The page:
The war in Ukraine showed how vulnerable main battle tanks are. But without them, no offensives are possible. The star spoke to British military expert Nicolas Drummond about modern land warfare and why there will be no victory without heavy tracked vehicles.

This is the second part of the interview with military expert Nicholas Drummond. Part 1 can be found here: “To retake territory, Kyiv must master modern blitzkrieg”

Ukraine was able to repel the Russian invasion because it offered little resistance on open ground and held Russia’s mechanized troops in the Kyiv suburbs. Certainly the lack of infantry accounted for the Russian losses. But confusing built-up areas are always unfavorable terrain for heavy equipment. What does this mean for Ukraine?

We have seen in Ukraine that the war in the cities is mainly waged by dismounted infantry fighting from street to street, from house to house and from room to room. Any defender who knows what they’re doing will set up obstacles that will prevent armored vehicles from advancing. That’s exactly what the Ukrainians did in Mariupol. It was like Stalingrad.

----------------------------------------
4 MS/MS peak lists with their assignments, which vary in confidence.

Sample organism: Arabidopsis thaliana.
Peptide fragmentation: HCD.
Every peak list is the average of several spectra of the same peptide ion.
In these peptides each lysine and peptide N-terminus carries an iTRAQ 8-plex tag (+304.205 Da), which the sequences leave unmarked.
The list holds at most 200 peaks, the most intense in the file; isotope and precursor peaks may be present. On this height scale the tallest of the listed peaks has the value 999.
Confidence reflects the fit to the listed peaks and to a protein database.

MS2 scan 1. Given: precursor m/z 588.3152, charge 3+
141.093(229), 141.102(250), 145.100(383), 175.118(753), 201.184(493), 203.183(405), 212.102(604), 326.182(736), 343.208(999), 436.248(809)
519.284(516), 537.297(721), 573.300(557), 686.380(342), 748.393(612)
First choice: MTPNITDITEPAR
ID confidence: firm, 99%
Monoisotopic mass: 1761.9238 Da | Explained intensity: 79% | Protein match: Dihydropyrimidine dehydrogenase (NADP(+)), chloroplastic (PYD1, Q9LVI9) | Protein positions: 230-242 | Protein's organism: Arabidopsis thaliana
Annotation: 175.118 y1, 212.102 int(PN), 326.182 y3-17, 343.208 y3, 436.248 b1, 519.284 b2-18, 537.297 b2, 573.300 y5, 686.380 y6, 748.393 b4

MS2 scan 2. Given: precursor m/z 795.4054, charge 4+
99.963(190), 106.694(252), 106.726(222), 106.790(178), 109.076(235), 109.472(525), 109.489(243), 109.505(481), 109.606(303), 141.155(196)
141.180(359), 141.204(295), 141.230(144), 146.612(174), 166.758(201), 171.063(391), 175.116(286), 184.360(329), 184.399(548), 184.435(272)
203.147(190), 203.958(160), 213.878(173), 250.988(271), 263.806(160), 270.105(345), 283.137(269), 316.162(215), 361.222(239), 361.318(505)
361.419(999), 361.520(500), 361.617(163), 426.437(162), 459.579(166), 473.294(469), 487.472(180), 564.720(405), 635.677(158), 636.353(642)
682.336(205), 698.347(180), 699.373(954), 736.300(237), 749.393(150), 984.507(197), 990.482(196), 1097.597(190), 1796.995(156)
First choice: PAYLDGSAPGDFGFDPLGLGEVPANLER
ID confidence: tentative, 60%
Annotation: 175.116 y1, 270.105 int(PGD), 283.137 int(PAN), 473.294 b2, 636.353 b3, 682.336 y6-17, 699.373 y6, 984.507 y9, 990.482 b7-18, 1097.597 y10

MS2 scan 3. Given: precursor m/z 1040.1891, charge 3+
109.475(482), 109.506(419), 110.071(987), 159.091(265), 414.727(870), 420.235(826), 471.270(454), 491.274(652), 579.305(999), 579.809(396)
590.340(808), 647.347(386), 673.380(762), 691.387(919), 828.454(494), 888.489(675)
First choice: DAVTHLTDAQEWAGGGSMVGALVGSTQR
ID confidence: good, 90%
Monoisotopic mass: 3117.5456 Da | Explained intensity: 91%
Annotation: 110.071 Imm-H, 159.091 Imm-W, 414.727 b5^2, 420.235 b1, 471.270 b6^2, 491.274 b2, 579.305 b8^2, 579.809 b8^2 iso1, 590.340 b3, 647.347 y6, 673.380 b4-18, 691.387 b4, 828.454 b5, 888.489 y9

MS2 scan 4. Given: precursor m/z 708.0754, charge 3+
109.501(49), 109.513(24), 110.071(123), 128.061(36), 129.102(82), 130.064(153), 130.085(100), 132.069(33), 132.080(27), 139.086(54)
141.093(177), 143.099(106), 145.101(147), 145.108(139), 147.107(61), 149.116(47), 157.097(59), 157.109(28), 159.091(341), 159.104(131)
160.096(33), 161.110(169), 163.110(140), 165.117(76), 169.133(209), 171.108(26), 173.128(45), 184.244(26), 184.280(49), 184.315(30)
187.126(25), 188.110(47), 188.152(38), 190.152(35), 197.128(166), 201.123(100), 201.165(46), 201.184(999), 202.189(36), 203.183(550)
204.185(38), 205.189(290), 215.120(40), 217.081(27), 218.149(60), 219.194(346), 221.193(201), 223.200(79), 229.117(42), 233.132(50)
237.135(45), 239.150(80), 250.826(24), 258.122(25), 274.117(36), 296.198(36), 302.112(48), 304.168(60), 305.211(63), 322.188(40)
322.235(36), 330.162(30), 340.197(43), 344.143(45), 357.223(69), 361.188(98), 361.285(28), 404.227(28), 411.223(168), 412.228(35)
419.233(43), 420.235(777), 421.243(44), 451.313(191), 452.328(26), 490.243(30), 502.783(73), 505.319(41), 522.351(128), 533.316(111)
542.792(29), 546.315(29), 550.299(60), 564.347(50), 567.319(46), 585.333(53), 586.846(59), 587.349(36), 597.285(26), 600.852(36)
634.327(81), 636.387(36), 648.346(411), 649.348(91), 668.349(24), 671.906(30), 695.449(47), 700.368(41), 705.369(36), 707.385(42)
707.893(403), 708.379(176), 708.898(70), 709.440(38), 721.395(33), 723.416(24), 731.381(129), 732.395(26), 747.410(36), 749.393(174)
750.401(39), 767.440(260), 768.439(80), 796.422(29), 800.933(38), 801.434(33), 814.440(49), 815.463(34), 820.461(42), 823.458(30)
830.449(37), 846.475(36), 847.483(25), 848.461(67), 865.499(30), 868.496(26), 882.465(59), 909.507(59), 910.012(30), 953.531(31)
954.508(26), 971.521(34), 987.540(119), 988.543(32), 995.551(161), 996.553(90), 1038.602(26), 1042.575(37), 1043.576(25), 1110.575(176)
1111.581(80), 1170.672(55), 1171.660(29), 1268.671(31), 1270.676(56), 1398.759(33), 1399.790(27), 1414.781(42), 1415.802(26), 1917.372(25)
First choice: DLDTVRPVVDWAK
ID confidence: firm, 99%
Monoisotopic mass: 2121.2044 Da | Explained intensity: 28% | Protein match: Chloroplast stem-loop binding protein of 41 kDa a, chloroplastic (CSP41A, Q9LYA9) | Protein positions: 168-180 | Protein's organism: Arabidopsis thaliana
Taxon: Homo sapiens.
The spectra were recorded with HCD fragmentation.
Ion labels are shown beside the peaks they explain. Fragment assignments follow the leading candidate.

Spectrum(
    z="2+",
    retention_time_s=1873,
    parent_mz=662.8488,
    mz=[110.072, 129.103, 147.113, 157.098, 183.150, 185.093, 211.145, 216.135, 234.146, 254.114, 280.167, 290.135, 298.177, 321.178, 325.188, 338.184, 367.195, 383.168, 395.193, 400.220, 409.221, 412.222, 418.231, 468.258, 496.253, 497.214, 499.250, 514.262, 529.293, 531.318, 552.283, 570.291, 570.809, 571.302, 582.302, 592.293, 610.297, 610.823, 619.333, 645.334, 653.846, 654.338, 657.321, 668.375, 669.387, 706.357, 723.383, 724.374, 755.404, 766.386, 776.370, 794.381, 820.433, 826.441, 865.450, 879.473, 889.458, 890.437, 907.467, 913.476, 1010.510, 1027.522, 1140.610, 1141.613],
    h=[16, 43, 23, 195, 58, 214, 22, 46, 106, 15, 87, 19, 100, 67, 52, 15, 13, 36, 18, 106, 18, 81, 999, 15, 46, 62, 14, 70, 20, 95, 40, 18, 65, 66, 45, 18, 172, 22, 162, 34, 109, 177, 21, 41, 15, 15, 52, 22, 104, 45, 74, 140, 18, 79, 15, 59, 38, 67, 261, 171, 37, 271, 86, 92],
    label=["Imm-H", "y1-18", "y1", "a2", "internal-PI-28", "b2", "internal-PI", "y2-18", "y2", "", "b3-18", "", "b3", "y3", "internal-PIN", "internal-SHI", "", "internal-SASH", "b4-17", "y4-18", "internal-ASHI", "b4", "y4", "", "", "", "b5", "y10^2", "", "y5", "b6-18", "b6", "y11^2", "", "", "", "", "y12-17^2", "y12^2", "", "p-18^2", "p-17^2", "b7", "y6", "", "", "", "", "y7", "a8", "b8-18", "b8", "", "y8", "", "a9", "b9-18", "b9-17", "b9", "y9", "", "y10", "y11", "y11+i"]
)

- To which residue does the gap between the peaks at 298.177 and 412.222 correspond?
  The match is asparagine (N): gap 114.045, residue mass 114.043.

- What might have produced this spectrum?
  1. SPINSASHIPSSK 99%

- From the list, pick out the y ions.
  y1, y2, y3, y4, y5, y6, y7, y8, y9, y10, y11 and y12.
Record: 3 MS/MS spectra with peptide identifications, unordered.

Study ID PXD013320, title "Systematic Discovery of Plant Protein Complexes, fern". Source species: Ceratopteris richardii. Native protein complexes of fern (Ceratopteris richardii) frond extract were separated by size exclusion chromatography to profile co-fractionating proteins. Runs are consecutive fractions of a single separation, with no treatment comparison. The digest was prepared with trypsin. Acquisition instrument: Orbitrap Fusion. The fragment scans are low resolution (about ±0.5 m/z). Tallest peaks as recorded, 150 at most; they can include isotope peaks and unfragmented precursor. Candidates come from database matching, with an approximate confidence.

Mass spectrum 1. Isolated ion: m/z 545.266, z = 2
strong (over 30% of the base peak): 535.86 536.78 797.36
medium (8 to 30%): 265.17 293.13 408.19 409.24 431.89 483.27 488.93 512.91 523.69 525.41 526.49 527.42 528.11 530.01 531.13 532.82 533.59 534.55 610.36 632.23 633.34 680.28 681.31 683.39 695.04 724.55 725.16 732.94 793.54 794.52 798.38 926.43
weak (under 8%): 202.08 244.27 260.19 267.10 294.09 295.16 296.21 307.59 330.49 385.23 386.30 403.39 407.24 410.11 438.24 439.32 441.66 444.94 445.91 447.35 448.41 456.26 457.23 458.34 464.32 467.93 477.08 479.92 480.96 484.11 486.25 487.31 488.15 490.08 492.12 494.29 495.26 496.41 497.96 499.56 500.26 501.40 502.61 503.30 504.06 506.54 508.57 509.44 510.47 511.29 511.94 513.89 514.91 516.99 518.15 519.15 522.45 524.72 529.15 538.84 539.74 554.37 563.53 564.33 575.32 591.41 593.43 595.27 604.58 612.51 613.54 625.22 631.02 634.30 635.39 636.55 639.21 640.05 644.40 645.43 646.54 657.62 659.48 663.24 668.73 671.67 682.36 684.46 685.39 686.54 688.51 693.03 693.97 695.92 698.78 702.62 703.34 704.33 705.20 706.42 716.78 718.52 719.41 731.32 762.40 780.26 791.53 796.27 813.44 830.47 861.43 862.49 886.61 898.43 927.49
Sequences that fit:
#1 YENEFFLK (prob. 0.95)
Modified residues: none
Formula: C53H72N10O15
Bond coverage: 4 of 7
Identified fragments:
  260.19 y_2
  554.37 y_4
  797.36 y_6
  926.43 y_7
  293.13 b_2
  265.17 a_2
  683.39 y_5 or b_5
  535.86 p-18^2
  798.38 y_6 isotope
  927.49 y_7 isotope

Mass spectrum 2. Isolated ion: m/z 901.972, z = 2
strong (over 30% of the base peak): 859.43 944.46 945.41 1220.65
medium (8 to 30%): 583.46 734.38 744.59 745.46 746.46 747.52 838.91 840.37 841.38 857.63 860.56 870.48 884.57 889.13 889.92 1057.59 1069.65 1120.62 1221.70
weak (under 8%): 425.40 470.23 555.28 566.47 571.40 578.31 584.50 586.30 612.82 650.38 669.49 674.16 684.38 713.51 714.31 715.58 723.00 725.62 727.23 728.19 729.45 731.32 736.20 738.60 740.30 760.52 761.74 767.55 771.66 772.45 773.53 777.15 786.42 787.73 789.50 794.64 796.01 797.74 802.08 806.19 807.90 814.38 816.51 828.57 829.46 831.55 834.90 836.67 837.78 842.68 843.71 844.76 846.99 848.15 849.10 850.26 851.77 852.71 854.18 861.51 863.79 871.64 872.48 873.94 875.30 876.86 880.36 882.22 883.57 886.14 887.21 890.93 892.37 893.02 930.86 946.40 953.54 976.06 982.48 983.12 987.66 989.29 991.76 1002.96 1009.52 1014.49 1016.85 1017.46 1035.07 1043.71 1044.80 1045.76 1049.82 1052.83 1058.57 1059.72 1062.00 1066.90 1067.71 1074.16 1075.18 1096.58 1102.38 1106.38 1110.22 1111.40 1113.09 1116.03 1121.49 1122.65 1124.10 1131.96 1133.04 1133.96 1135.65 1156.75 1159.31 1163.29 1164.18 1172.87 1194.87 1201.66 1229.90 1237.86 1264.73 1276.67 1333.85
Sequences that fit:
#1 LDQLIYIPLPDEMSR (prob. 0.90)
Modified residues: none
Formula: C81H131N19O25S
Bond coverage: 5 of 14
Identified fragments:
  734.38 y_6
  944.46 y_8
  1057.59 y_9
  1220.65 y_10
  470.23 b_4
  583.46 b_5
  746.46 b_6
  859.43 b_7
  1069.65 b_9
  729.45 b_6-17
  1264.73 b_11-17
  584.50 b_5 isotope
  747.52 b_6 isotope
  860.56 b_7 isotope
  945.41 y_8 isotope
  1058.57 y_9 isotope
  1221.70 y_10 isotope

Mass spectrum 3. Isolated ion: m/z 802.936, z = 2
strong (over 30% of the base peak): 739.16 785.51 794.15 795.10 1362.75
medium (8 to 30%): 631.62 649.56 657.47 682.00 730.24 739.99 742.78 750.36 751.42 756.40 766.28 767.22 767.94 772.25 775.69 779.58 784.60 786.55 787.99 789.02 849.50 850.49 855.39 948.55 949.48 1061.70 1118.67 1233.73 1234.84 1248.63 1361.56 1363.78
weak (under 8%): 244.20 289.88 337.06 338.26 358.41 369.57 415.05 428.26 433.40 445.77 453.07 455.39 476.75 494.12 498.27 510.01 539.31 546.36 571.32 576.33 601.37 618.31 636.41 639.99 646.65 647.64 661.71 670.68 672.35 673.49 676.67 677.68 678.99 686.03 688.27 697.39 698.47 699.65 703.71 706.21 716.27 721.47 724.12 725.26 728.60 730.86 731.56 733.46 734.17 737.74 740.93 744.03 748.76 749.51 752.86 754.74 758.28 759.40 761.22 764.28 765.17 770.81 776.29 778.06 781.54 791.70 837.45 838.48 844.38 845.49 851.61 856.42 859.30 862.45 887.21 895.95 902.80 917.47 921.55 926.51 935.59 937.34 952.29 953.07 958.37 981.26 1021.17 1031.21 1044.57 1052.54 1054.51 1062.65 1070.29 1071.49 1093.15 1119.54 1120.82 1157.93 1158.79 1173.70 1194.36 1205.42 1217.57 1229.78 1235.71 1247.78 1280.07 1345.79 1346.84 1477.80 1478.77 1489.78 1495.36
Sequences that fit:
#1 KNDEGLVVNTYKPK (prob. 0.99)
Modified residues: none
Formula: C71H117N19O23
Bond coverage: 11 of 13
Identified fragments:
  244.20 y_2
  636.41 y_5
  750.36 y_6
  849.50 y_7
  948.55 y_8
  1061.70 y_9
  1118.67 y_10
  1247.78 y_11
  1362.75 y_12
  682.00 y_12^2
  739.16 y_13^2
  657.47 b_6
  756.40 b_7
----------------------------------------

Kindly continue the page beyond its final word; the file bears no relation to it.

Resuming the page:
A so-called “rat war” and yet armored vehicles were not also used in Stalingrad and Mariupol to support the infantry?

Tank guns and armored personnel carriers with 30mm guns can be very useful, for example to eliminate snipers. You don’t have to figure out which window a defender is shooting from, you just destroy the entire building. The Americans used this tactic extensively in Iraq.

8×8 wheeled tanks find their place in urban warfare. They are much quieter than tracked vehicles. They cause less damage to the roads and can be used to quickly reinforce crucial areas by avoiding obstacles. Heavy tanks can still come in handy when an army needs to clear a city. They can negotiate debris better than wheeled vehicles. Armored vehicles equipped with mine plows and bulldozers are good at clearing debris and obstacles. When clearing a path under fire, protection is likely to be important.